OPEC needs to pump more oil - Not a word about Y2K

greenspun.com : LUSENET : TB2K spinoff uncensored : One Thread

U.S. says OPEC needs to pump more oil quickly

Reuters Story - March 03, 2000 17:09

(Adds Richardson comments, closing prices, grant details)

By Tom Doggett

WASHINGTON, March 3 (Reuters) - With the politically painful prospect of $2-a-gallon gasoline looming in the United States this summer, U.S. Energy Secretary Bill Richardson called on Friday for OPEC to swiftly boost oil production to ease tight world supplies.

The oil ministers of Saudi Arabia and Venezuela, two of OPEC's most influential members, and non-OPEC Mexico met this week to try to calm growing fears among industrialized countries that petroleum prices are spiraling out of control and will slow economic growth.

But assurance by the trio that they would support some kind of increase in oil production -- without identifying specific volumes or timing -- fell short of what industry analysts, U.S. lawmakers and oil traders had sought.

"We're not out of the woods yet," said Richardson, adding that OPEC must boost output "in a timely fashion...and get oil into the market."

Richardson said he would continue to be in close contact with key oil ministers, and planned to speak with Kuwait's oil minister next week.

"I have very good relations with them," Richardson said, referring to his counterparts. "Our talks are very candid and very open."

He said recent output talks with OPEC countries, as well as leading oil producers Mexico and Norway, have been positive and that he expects OPEC to agree to raise its production levels when it meets at the end of the month. He has said world oil supplies are about two million barrels a day short of demand.

Richardson refused to say whether he would press the OPEC ministers for a bigger increase if the Clinton administration believed the amount proposed was insufficient to meet world demand.

"Things are moving in the right direction and we don't want to send signals that would alter that positive movement," he said.

Richardson said releasing oil from the Strategic Petroleum Reserve was still an option being considered by the White House to tackle low oil supplies, but he would not say when, or if, reserve oil might be put on the market.

"We're not going to trigger or signal when (the reserve) is going to be used," Richardson said.

U.S. lawmakers, worried about gasoline prices becoming an issue in the November election, have clamored for the administration to release oil from the 570-million-barrel reserve. At present a gallon of gasoline costs $1.42, up 51 cents from a year ago.

In the jittery New York oil futures market, crude prices fell 18 cents a barrel to $31.51 on Friday after reaching the day before their highest level since the 1991 Gulf War.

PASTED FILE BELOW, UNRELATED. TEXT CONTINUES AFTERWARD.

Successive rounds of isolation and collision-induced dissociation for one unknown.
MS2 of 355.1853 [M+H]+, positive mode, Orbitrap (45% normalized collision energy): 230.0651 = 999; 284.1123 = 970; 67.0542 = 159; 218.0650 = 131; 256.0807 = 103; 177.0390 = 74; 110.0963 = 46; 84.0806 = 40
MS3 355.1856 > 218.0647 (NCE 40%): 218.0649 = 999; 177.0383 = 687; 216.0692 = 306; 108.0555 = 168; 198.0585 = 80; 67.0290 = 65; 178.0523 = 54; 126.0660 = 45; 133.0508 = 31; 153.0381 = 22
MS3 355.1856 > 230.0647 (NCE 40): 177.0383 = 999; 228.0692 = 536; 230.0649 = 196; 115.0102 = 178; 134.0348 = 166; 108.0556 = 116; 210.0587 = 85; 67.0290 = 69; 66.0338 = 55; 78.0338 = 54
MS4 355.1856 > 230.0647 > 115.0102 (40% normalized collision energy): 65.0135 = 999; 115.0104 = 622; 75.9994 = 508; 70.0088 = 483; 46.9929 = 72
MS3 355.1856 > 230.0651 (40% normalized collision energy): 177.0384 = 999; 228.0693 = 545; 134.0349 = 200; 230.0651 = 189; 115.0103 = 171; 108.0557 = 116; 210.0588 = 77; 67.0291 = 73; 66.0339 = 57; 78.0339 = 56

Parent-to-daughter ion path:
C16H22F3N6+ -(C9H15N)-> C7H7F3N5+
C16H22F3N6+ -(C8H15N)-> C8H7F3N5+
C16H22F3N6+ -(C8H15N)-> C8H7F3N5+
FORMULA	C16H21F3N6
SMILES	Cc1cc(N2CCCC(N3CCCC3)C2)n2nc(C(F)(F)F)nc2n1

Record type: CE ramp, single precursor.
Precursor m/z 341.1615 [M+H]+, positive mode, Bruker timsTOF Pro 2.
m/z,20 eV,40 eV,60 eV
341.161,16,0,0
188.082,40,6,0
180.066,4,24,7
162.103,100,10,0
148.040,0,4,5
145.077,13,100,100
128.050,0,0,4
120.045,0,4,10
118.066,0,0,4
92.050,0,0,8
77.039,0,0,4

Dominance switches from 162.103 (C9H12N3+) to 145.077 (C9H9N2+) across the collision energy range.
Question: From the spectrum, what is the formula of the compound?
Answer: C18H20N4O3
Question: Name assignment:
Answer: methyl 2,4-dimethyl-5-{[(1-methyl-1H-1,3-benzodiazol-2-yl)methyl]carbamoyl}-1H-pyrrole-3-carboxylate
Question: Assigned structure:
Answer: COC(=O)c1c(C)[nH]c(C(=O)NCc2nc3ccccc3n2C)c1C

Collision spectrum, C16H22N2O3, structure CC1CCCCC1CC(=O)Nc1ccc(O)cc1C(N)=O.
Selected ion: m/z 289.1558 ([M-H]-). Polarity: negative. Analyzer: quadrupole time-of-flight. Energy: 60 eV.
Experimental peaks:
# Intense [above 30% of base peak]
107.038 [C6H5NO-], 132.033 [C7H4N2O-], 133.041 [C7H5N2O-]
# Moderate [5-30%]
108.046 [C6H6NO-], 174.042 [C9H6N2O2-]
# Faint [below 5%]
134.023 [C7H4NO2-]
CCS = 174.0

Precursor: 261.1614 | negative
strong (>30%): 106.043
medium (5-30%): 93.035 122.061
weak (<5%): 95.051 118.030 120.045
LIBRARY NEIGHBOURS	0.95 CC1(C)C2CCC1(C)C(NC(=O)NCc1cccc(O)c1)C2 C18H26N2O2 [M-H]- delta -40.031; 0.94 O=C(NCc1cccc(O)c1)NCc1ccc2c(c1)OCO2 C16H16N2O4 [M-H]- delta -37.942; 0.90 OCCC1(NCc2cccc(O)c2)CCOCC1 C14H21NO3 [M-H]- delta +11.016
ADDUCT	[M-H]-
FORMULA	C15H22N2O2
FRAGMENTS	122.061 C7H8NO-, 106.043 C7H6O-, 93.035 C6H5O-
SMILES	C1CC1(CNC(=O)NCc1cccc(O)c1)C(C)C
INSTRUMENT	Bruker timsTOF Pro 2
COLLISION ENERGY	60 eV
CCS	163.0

Richardson also said the White House was taking a close look at what options it had to encourage American companies to drill more oil domestically. "It is clear that we have to have a comprehensive strategy," he said. "We're looking at ways to help our domestic producers." U.S. oil production last year was at the lowest level in half a century.

To conserve oil, Richardson said the Energy Department will provide over $133 million in grants beginning in April. They will be awarded to states and reduce energy bills of low-income families by an average of 25 percent by helping to insulate homes and providing other assistance against bad weather.

(-Tom Doggett, Washington Energy Desk, 202-898-8320)

-- Norm (back@inbusiness.com), March 04, 2000


A possible explanation why there is no mention of Y2K and embedded systems problems: these concerns are probably not part of the reporter's "beat".

If the reporter has not been paying close attention to the large number of post rollover problems involving refineries and pipelines, and if he has little or no knowledge of Y2K and embedded systems, there would be little chance of his making the connection.

Problems with planes and trains are similar cases in point.

Generally speaking, neither media nor government is making these connections. One of the many reasons for this is that those in government and those in the media rarely have the technical background needed to understand the technical issues and make the necessary connections: they don't have the expertise in the different subject areas or they don't have ready access to those who do.

-- Possible Explanation (Possible Explanation@ahhah?.cum), March 04, 2000.

Another possible explanation why there is no mention of Y2K and embedded systems problems: They are non-existent.

-- Ra (tion@l.1), March 04, 2000.


I'm curious as to why the oil industry is pointed to as having embedded system problems when other industies don't seem to be having the same problems. I know squat about the oil industry but I know a fair amount about embedded systems in electric and gas utilities. Many of the systems used in the oil industries are the same or similar to what we use in utilities. I've seen almost zero problems in our embedded systems since the rollover. So why do you think these same systems should be having problems in oil?

-- Jim Cooke (JJCooke@yahoo.com), March 04, 2000.

Jim Cooke:

I am forwarding one interesting bit of background on embeddeds and the energy sector that may shed some light on the connection.